Every summer, people head to the Westport Washington beach for fun and sand. As you sink your toes into the sand, be aware of the following Beach Safety Tips and steps you can take to make sure you and your family have fun while remaining safe.
While the ocean water is beautiful, it can also be very deadly. Washington coast has some of the strongest currents in the world. Watch for large logs in the surf being washed ashore. Swimming in the ocean requires different skills then swimming in a pool. It’s best you learn how to swim in the surf. While you’re enjoying the water, keep alert and check the local weather conditions. Only swim sober and never swim alone. Even if you’re confident in your swimming skills, make sure you have enough energy to swim back to shore.
Have young children or inexperienced swimmers wear U.S. Coast Guard-approved life jackets in and the around water.
In shallow water, wave action can cause a loss of footing, so pay close attention to children and the elderly when at the beach.
Keep a lookout for aquatic life. The beach is full of wildlife including baby seals. The newborn pups are placed on the shore by their mothers, who return to the water to feed. If a seal pup is moved or touched by humans their mothers will not take them back and will leave them to die. Do NOT touch seal pups. If you spot seal that appears to be in distress, notify the local authorities.
Take your garbage with you from the beach. Garbage can be deadly to the local wildlife especially the many beautiful shore birds.
Rip currents are especially hazardous and can result in deadly outcomes to swimmers. Rip currents can form in any large open water area, such as low spots and breaks in sandbars, or near structures such as jetties and piers. Understand that a rip current will probably not pull you underwater; it will only pull you away from the shore. A rip can only go short distance but can also go out several hundred yards.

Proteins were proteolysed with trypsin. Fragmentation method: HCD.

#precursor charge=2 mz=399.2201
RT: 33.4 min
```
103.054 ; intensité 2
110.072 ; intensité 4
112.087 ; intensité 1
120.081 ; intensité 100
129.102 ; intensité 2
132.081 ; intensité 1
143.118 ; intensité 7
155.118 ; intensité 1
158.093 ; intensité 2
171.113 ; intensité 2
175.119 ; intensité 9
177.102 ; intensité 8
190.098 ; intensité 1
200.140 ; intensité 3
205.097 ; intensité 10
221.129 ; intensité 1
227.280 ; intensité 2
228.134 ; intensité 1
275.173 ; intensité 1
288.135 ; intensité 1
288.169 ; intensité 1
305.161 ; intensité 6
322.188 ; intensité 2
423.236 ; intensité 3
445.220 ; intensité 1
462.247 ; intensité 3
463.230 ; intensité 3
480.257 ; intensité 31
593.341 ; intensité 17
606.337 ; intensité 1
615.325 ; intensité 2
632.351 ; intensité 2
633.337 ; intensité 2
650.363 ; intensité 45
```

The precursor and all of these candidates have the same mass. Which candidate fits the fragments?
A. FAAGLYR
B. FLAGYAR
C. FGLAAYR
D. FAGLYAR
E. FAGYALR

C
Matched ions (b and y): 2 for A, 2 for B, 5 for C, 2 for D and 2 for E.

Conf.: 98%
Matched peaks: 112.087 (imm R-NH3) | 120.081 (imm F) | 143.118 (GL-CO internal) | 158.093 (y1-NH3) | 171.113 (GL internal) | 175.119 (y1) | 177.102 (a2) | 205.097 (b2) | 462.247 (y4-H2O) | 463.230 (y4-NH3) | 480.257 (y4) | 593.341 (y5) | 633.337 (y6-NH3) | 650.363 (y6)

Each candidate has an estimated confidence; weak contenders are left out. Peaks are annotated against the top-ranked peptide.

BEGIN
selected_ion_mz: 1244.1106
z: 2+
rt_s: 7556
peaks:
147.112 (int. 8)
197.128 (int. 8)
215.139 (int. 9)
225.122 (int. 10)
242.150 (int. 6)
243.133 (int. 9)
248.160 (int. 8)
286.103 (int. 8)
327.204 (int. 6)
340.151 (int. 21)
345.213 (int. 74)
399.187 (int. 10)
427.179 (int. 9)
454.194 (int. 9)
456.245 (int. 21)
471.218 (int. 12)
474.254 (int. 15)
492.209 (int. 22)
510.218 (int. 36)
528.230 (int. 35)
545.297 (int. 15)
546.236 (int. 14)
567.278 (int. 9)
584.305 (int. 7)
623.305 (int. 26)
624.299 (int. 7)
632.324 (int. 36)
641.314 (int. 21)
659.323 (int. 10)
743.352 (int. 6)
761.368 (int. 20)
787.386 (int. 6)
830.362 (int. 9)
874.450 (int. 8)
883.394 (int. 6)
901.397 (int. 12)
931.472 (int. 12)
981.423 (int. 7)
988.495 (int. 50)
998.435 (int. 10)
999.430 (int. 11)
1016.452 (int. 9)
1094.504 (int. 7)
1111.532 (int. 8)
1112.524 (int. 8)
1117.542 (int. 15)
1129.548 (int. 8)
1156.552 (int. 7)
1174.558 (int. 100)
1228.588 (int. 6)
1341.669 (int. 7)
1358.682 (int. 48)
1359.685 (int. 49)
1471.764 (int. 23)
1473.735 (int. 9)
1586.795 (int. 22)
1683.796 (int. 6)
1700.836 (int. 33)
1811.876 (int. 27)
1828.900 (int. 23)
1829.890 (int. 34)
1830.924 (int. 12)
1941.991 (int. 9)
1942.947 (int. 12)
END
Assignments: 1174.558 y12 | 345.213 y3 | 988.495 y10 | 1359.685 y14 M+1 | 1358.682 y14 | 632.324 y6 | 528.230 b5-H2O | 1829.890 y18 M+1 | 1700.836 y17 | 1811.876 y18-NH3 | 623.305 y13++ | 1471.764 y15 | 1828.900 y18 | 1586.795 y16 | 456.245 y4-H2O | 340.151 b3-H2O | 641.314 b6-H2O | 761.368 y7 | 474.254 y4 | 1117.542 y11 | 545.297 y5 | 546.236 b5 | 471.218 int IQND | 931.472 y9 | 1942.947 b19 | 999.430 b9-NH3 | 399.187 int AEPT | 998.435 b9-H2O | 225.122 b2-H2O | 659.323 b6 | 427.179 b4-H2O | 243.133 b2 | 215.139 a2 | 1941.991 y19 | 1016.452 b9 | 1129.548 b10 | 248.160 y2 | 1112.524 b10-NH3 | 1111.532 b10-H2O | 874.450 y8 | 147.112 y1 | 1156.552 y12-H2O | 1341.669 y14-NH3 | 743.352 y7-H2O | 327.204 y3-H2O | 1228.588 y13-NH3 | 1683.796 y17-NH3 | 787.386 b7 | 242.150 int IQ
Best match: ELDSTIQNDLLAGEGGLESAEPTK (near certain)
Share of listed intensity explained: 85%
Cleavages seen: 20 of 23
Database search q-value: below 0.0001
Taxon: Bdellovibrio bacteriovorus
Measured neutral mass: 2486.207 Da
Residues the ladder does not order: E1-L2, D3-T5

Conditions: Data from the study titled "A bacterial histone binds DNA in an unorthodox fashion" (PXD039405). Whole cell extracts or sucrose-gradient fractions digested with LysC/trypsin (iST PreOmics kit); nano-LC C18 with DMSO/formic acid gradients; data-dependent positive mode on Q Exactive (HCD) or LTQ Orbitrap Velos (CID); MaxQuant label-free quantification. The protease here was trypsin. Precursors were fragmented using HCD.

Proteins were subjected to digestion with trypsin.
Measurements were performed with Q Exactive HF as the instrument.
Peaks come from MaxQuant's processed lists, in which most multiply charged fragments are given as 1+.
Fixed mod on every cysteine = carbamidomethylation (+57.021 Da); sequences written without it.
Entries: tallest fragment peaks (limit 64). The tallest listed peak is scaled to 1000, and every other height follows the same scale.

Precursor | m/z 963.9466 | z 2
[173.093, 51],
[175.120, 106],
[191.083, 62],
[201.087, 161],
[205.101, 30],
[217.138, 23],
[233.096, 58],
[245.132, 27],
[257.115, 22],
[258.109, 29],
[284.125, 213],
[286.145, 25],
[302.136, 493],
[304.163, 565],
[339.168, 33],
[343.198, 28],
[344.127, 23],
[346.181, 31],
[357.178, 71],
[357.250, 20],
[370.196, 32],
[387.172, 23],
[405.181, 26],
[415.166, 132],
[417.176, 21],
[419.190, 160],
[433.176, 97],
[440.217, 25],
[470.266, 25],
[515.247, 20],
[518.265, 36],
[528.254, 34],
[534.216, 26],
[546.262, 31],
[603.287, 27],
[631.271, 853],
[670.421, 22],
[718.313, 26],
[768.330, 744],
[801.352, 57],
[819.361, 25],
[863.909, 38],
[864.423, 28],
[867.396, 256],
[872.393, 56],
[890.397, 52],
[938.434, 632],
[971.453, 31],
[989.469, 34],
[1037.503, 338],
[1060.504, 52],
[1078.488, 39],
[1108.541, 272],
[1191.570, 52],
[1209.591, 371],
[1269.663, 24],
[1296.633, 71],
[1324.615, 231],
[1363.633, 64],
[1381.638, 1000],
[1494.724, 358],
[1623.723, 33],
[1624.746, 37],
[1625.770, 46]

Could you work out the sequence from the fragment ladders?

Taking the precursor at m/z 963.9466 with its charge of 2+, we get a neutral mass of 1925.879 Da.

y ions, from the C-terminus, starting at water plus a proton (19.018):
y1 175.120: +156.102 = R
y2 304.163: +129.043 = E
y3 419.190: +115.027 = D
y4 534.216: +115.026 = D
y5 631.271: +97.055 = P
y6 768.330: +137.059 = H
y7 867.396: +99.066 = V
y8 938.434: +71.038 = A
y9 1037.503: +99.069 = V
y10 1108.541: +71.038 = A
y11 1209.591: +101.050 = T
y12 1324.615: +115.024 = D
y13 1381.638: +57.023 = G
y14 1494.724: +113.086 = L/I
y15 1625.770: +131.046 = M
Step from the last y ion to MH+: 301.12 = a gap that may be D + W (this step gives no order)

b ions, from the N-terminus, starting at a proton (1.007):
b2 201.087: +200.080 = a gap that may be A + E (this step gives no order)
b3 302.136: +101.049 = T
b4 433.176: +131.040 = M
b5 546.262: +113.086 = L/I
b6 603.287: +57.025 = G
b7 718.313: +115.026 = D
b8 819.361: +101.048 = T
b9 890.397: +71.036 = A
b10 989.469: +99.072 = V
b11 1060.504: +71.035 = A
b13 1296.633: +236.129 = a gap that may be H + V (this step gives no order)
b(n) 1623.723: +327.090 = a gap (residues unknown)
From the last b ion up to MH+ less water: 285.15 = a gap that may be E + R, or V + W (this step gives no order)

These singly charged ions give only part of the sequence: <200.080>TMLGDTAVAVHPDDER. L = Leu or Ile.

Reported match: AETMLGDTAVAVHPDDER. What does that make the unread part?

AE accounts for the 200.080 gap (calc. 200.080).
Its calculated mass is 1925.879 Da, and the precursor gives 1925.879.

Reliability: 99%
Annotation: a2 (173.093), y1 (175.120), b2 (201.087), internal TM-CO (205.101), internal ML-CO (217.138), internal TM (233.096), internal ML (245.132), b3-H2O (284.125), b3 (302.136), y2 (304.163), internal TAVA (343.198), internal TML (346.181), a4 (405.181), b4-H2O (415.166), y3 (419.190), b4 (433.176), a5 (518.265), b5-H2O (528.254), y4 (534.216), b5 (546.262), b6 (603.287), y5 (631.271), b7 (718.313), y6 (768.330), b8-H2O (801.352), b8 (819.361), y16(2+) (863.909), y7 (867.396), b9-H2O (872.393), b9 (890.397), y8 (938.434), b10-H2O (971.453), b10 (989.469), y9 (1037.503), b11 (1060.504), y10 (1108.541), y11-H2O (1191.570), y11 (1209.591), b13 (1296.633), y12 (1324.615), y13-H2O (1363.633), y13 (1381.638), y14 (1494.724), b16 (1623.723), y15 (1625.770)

For your safety, be aware of the danger of rip currents and remember the following:
If you are caught in a rip current, stay calm and don’t fight the current. DO NOT PANIC !!
Try and touch the bottom. If you can’t touch the bottom, do not struggle against the current. Rip victims drown because they become exhausted fighting the current. Conserve your energy for methodically swimming and staying afloat.
Swim parallel to the shore until you are out of the current. Once you are free, turn and swim toward shore.
If you can’t swim to the shore, float on your back or tread water until you are free of the rip current and then head toward shore.
If you feel you can’t make it to the shore, draw attention to yourself by waving your arms and yelling for help. If someone is in trouble in the water, get help immediately from a lifeguard or by calling 911.
Stay at least 100 feet away from piers and jetties. Permanent rip currents often exist near these structures.
Always be aware of water conditions, beach conditions, or any potential hazards.
Beach Vehicle and Pedestrian Safety
The beach is considered a state highway and all of the rules of the road apply. You must obey all posted signs on beach approaches and on the beaches. Below is a list of some of the laws to be aware of:
All vehicles must be licensed and street legal.
All drivers must have a valid driver’s license.
You must drive on the uppermost hard-packed sand and not in the sand dunes or near the surf.
The beach speed limit is 25 mph but may have to be slower if conditions are poor or it endangers others and wildlife.
You can’t do ‘donuts’ or circling on the beach.
All persons on motorcycles or mopeds are required to wear a helmet.
Do not drive in posted closed areas.
Do not drive while under the influence of alcohol or drugs.
This does not represent a complete list of beach vehicle rules. It does however, represent the most frequently violated ones.
Beach Fire Safety
Building a bon fire is such a fun way to finish your day at the beach. However you must be aware of the fire safety rules that apply in Westport Washington.
Fires are allowed but can’t be in or near the dunes.
Fires are not allowed in the larger pieces of driftwood.
Don’t build fires near dune grass and watch for any drifting embers.
Extinguish your fire completely before leaving.